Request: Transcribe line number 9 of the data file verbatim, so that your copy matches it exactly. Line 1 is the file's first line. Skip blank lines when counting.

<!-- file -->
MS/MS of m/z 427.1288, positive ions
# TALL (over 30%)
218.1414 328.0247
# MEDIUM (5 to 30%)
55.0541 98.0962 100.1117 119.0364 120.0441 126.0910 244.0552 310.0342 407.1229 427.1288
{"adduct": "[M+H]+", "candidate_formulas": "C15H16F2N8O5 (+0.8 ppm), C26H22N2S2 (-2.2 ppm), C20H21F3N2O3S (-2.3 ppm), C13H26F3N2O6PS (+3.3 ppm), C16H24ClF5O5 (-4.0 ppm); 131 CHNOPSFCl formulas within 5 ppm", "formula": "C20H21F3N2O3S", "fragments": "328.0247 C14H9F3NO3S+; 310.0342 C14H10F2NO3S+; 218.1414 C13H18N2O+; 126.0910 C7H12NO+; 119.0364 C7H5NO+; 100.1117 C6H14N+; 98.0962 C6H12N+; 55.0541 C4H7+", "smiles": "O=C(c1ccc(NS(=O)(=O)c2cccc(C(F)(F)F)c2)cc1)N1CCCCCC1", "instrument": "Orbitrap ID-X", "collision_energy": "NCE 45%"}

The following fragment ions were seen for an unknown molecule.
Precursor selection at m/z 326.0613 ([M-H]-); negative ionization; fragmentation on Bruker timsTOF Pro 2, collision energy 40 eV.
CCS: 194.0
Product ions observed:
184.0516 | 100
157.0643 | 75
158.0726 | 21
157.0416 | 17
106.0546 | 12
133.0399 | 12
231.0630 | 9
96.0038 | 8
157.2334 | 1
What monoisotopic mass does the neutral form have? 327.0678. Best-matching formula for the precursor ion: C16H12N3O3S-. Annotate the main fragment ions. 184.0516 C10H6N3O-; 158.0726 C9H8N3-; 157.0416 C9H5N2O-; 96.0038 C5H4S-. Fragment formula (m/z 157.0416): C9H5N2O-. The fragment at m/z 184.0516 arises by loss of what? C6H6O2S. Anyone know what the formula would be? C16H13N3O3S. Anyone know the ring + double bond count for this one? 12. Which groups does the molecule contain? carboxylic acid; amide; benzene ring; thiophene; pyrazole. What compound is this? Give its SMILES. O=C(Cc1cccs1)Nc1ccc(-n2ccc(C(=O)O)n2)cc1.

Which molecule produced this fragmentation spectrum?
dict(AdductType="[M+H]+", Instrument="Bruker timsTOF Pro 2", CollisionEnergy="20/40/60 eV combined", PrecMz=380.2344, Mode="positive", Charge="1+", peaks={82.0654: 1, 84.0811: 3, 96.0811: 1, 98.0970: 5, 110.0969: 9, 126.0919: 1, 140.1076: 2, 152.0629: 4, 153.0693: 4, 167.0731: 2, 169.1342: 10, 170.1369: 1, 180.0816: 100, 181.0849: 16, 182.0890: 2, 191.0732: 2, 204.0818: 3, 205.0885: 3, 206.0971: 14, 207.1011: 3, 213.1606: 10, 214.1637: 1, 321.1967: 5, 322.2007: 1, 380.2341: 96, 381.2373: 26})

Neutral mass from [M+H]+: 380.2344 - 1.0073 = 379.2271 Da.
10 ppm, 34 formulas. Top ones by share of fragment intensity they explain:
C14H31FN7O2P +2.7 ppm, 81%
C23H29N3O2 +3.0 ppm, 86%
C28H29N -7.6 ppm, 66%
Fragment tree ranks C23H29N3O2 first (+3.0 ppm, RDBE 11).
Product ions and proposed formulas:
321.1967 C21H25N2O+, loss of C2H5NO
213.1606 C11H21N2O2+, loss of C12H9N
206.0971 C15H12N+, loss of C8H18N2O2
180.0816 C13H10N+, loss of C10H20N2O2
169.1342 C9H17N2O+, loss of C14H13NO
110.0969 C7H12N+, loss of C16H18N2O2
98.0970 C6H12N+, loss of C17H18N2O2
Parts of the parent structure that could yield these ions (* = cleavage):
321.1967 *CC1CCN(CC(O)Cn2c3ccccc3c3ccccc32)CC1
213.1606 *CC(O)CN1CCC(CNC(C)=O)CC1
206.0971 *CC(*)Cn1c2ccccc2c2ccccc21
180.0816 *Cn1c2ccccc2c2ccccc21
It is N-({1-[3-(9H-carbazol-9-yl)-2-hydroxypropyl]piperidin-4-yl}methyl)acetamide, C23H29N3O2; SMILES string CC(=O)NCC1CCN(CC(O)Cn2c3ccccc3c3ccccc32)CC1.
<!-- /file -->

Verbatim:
CCS: 194.0